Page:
Lobular carcinoma in situ (LCIS) is an abnormal growth of cells in the lining of the milk-producing glands of the breast, which are called lobules.
While the cells look cancerous, LCIS does not invade the lobule walls or spread to other parts of the breast.
If a person with LCIS does not receive treatment for the condition, it usually does not grow beyond the lobule. For this reason, doctors do not consider it cancer.
However, after someone receives an LCIS diagnosis, their risk of developing breast cancer is
LCIS is uncommon. Doctors find it in 0.5 to 1.5% of noncancerous breast biopsies and in 1.8 to 2.5% of all breast biopsies.
This article discusses the symptoms, causes, and diagnosis, as well as the treatment and prognosis, of LCIS. It also examines the differences between LCIS and other noninvasive breast cell growths.
LCIS does not produce signs and symptoms such as lumps or changes in the appearance of the breast. It also may not show on a mammogram, partly because it often lacks the small calcium deposits that are sometimes characteristic of other types of breast cancer.
Doctors do not know the exact cause of LCIS, but studies suggest the risk factors are similar to those of breast cancer. A
The authors of the study discovered that the risk factors for LCIS resemble those of breast cancer. This suggests most risk factors influence tumor formation early. Examples of these include:
- a family history of breast cancer
- excess alcohol consumption
Ductal carcinoma in situ (DCIS) involves abnormal cells in the milk ducts, which are tubes that transport milk to the nipples. LCIS and DCIS are two types of noninvasive breast growths. They do not invade other breast tissue.
Of the two conditions, DCIS is more serious. Doctors consider DCIS precancer, but it is not clear if LCIS is definitely precancer or merely a risk factor for breast cancer development.
Doctors most often diagnose LCIS in people between the ages of 40 and 50. According to the American Cancer Society (ACS), since LCIS does not have any signs, doctors usually find it when they perform a biopsy for a nearby breast condition.
A biopsy involves removing a small piece of tissue and examining the cells in a lab.
Doctors may use one of two types of biopsies when examining breast tissue.
A needle biopsy uses a needle to remove a sample of an abnormal area.
An excision biopsy involves the removal of the entire abnormal area and frequently includes surrounding healthy tissue.
Treatment depends on whether LCIS is found in a needle or an excision biopsy.
Doctors are uncertain of the best way to treat LCIS found in a needle biopsy. One option involves removing the entire area of abnormal cells with an excision biopsy. This is similar to a lumpectomy, a surgery that removes cancerous breast tissue along with a rim of healthy surrounding tissue.
Doctors may opt for this step if one of two things applies. In the first case, the LCIS cells look pleomorphic. This means that the cells appear more abnormal under a microscope than typical LCIS.
In the second case, the LCIS has necrosis. A necrotic LCIS indicates some of the cells are dead.
An LCIS found with an excision biopsy does not need further treatment. However, if the LCIS looks pleomorphic, some doctors may recommend another surgery to ensure the removal of all the abnormal cells. This step is a precaution because pleomorphic LCIS has a higher likelihood of developing into cancer.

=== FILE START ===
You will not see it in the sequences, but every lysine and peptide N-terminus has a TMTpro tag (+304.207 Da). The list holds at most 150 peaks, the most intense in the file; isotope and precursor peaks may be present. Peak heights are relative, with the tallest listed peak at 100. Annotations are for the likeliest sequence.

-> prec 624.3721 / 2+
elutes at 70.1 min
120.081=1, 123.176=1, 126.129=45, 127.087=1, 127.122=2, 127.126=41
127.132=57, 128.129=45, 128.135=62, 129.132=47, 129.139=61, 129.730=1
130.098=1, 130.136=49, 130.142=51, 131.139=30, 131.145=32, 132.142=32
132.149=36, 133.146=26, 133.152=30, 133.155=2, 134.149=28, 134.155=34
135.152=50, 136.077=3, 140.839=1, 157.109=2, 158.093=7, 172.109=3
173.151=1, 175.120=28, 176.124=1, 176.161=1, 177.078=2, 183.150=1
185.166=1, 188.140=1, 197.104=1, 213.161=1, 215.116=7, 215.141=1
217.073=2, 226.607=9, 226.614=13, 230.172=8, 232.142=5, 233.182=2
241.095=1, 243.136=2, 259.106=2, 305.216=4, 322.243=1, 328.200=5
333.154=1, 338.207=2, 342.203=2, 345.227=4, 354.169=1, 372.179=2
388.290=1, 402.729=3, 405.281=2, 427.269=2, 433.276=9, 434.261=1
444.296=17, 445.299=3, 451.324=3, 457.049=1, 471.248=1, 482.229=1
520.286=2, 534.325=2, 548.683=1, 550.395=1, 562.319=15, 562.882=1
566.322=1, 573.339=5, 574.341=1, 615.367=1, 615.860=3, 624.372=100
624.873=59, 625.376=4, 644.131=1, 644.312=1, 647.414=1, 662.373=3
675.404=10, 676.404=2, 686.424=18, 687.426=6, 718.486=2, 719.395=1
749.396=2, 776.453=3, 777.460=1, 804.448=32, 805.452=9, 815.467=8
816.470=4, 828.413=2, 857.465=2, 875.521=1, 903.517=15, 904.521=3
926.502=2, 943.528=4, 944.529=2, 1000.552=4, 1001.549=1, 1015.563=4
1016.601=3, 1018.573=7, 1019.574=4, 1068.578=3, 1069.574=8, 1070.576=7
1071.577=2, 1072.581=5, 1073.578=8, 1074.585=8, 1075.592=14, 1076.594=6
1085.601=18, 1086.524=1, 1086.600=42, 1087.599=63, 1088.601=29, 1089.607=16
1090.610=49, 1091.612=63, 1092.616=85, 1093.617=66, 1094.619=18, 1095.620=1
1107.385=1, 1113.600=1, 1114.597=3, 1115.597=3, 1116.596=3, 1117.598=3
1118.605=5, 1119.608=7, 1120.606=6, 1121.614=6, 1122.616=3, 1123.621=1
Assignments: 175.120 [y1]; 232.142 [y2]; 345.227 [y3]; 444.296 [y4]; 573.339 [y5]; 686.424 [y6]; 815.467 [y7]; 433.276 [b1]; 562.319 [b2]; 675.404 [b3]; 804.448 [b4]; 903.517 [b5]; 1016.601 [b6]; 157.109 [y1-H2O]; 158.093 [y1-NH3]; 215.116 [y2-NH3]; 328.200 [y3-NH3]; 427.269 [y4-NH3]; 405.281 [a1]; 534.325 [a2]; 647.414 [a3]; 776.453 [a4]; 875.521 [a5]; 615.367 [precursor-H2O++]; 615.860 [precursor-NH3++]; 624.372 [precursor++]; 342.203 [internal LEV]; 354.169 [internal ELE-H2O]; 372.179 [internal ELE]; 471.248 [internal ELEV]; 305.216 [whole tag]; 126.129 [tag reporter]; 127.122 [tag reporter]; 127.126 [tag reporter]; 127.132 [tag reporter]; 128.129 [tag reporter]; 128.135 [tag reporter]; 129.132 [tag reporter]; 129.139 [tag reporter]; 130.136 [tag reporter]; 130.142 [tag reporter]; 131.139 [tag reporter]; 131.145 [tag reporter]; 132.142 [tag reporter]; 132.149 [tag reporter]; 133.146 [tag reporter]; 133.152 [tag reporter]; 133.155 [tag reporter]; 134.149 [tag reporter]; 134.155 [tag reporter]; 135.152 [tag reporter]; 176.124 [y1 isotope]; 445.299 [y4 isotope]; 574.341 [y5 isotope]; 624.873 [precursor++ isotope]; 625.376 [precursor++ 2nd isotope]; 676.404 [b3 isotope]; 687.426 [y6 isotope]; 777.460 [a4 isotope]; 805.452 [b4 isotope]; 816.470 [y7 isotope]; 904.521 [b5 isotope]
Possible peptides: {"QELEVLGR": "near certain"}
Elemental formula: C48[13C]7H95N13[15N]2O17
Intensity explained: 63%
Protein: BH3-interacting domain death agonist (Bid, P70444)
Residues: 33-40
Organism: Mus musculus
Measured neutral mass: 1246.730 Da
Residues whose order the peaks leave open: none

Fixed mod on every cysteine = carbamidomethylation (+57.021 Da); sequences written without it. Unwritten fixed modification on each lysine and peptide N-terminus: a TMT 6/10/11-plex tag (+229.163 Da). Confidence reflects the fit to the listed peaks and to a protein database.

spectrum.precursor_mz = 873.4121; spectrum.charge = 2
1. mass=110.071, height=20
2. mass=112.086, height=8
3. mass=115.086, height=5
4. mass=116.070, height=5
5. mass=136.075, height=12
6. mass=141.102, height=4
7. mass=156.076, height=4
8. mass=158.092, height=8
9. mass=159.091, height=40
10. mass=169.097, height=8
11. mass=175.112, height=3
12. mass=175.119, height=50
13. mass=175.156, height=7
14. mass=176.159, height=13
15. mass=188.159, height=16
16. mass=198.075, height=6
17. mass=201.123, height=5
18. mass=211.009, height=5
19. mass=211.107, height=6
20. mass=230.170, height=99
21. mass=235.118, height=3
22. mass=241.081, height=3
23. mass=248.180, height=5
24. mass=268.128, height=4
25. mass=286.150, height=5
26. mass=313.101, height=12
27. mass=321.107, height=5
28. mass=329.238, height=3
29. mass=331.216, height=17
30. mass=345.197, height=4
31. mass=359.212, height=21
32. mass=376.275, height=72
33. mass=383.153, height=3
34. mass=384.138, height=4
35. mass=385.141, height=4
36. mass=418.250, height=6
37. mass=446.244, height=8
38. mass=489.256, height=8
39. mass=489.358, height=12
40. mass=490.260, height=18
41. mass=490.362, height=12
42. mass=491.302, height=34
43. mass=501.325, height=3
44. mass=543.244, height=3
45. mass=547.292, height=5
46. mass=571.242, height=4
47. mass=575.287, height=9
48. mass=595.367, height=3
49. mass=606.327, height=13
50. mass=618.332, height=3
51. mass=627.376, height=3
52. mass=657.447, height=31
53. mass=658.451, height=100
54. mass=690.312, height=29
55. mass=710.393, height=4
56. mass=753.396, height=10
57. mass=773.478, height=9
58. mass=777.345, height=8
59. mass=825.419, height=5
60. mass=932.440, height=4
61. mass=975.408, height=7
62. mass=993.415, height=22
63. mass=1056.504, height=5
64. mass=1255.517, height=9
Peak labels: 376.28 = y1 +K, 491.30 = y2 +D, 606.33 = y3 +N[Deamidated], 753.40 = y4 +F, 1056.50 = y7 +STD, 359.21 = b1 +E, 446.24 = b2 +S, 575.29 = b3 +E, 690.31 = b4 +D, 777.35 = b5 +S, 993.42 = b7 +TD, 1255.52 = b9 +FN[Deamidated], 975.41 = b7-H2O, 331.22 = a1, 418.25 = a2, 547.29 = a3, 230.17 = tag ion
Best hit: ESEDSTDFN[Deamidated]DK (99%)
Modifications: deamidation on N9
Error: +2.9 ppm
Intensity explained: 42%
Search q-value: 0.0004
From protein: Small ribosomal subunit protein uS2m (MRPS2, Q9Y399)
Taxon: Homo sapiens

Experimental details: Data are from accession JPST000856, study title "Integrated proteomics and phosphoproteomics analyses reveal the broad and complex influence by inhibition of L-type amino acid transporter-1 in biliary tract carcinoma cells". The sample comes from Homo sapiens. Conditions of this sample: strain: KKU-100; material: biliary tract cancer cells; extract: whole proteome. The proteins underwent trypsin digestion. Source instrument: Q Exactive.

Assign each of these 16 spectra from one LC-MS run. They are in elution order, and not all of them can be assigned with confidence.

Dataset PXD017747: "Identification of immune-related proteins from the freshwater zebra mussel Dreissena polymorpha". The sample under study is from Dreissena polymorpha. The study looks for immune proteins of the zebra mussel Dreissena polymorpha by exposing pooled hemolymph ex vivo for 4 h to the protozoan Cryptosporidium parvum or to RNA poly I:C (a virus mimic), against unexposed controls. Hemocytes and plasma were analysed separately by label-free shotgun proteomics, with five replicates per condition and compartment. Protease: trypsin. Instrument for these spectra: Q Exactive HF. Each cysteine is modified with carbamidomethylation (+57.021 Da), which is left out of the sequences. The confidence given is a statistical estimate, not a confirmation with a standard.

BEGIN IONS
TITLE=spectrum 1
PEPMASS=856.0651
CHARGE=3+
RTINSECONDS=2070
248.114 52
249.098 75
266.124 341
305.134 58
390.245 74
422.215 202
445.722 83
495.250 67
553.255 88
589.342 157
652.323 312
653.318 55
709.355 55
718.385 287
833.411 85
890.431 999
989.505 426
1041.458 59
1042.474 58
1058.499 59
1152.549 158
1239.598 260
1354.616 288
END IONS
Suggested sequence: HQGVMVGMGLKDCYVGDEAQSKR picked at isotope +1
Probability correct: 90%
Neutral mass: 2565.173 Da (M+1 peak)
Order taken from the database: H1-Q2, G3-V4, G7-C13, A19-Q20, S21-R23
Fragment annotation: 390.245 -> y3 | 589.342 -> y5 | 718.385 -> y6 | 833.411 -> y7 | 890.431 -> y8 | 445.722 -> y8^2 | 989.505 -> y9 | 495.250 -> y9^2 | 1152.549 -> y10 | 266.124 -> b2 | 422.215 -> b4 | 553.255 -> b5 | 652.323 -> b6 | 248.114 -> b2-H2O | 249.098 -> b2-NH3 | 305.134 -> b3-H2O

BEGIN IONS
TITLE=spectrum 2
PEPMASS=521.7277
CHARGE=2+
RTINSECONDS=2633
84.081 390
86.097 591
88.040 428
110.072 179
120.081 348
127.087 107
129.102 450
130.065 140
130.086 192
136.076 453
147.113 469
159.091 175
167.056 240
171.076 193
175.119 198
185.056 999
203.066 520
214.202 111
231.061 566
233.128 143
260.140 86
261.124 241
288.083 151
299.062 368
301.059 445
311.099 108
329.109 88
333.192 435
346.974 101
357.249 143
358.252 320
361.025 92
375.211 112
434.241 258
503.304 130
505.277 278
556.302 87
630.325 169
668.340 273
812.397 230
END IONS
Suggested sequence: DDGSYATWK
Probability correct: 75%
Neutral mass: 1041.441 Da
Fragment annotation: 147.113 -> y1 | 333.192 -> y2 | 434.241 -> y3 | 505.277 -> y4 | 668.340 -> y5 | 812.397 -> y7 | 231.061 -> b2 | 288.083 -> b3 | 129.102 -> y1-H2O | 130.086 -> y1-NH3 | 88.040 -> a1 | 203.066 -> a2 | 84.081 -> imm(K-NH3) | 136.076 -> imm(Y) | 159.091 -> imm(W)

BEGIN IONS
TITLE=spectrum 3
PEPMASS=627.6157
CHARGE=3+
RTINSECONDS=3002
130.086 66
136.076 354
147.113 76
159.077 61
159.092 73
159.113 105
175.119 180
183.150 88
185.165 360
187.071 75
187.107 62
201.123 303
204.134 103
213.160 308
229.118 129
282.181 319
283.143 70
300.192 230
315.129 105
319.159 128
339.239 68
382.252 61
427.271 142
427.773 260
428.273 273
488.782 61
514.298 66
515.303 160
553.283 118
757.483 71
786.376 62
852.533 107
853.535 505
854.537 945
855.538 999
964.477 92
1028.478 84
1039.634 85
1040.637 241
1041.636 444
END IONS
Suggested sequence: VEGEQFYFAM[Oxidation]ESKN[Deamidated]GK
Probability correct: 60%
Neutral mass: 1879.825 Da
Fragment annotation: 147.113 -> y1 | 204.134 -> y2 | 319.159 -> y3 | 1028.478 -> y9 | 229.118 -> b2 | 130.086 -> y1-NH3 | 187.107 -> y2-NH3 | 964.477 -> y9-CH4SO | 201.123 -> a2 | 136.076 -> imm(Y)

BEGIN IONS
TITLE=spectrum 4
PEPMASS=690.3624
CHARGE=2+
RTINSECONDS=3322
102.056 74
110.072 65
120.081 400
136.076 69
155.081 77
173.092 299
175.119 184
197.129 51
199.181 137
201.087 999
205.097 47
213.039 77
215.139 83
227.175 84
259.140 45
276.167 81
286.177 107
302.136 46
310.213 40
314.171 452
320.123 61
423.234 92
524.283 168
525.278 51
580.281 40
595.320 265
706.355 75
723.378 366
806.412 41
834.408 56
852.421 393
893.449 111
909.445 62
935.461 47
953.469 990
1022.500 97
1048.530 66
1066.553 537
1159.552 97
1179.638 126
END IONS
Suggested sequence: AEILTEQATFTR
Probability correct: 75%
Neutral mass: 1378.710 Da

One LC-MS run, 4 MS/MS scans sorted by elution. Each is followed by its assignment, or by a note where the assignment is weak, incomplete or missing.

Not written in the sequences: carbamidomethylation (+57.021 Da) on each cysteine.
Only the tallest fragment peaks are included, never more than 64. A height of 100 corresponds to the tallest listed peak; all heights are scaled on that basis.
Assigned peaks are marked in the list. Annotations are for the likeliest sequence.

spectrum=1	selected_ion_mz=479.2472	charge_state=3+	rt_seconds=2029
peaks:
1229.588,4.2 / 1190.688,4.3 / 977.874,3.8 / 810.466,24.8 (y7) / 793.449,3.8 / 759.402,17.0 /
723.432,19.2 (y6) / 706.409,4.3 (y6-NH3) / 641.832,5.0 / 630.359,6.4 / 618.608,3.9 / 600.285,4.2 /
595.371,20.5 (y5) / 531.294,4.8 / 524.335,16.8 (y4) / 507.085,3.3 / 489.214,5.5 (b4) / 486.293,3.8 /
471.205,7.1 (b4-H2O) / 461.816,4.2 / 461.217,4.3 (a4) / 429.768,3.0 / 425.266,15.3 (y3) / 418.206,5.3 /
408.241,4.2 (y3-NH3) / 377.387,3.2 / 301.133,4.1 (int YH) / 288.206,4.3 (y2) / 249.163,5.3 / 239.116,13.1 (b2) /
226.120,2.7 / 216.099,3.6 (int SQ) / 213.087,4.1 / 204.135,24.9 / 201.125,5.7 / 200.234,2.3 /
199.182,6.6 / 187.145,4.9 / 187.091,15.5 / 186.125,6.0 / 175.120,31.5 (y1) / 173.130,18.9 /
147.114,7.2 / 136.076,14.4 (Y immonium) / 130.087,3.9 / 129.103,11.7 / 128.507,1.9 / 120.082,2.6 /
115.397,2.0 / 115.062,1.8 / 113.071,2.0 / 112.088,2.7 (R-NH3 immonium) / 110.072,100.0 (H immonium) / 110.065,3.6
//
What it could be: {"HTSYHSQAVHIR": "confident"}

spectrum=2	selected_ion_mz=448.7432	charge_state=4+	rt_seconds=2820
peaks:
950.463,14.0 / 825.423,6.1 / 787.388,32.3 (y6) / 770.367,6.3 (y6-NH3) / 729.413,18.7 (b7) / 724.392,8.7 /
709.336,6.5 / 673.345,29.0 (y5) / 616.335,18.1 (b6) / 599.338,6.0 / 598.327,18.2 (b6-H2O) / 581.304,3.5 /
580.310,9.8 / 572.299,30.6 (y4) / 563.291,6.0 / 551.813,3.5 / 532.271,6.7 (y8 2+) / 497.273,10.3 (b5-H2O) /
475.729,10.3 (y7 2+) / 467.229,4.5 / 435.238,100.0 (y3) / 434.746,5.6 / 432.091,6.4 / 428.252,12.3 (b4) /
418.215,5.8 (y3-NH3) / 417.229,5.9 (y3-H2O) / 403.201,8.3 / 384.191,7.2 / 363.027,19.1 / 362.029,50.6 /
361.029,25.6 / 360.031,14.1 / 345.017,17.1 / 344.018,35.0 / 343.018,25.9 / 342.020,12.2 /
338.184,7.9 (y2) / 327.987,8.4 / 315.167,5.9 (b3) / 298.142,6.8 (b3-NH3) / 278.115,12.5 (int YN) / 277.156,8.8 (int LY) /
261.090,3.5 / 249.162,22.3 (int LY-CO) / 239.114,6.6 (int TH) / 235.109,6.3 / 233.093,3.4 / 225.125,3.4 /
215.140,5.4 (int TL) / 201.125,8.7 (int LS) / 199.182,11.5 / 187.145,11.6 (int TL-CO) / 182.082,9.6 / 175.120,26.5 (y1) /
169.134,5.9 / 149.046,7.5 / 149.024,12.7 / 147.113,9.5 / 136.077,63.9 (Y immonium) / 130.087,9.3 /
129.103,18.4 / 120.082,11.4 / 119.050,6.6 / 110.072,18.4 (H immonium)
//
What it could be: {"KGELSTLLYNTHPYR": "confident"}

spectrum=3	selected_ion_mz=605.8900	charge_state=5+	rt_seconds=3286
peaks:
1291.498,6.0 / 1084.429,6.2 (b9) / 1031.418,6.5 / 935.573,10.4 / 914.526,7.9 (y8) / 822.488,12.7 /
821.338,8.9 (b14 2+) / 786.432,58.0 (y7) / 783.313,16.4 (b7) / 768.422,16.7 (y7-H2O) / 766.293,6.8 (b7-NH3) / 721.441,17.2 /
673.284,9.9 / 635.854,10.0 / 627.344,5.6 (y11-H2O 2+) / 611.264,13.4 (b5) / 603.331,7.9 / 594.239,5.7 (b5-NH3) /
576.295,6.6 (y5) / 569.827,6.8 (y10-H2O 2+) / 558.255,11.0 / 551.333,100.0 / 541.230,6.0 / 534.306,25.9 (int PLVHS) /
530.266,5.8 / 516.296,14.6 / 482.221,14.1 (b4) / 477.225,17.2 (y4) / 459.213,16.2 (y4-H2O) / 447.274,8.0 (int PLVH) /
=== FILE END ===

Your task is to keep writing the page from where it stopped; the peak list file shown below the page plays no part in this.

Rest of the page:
Because people with LCIS have a higher risk of breast cancer, they may consider taking steps to decrease their risk or increase the chance of early detection. These include:
Seeing a doctor more frequently
In addition to a yearly mammogram, a doctor may recommend a breast exam every 6–12 months.
Doctors sometimes recommend taking medications to lower the risk of developing breast cancer. The goal of these drugs is to reduce a person’s exposure to estrogen, which fuels cancer growth.
The most common drugs doctors use for prevention are tamoxifen and raloxifene. These medications block estrogen in breast cancer cells. A person should weigh the benefits of taking them against the side effects and risks.
Another preventive class of medications is aromatase inhibitors. These lower estrogen levels in postmenopausal females. While some research suggests they can reduce the risk, they also have side effects. They may be an option for people who cannot tolerate tamoxifen or raloxifene.
The American Cancer Society recommends:
- getting regular exercise
- maintaining a healthy weight
- limiting alcohol consumption.
Prophylactic refers to a measure that prevents rather than treats disease. A prophylactic bilateral mastectomy is the removal of both breasts to decrease breast cancer risk. Doctors are more likely to recommend this if a person has additional risk factors for breast cancer, such as a certain gene mutation.
The authors of the study also mention a
Although LCIS is not invasive breast cancer, it increases a person’s risk of developing the disease. It has no symptoms, so doctors usually diagnose it when they perform a biopsy for another breast-related condition.
Treatment may consist of surgically removing the abnormal cells along with a small amount of healthy tissue surrounding them. To reduce the risk of breast cancer, doctors may also recommend a person take estrogen-blocking or estrogen-reducing medications because the hormone may impact breast cancer cell growth.
Aside from surgical removal and medications, doctors may recommend lifestyle changes, such as exercising regularly. If someone has other risk factors for breast cancer, doctors may suggest prophylactic surgical removal of both breasts.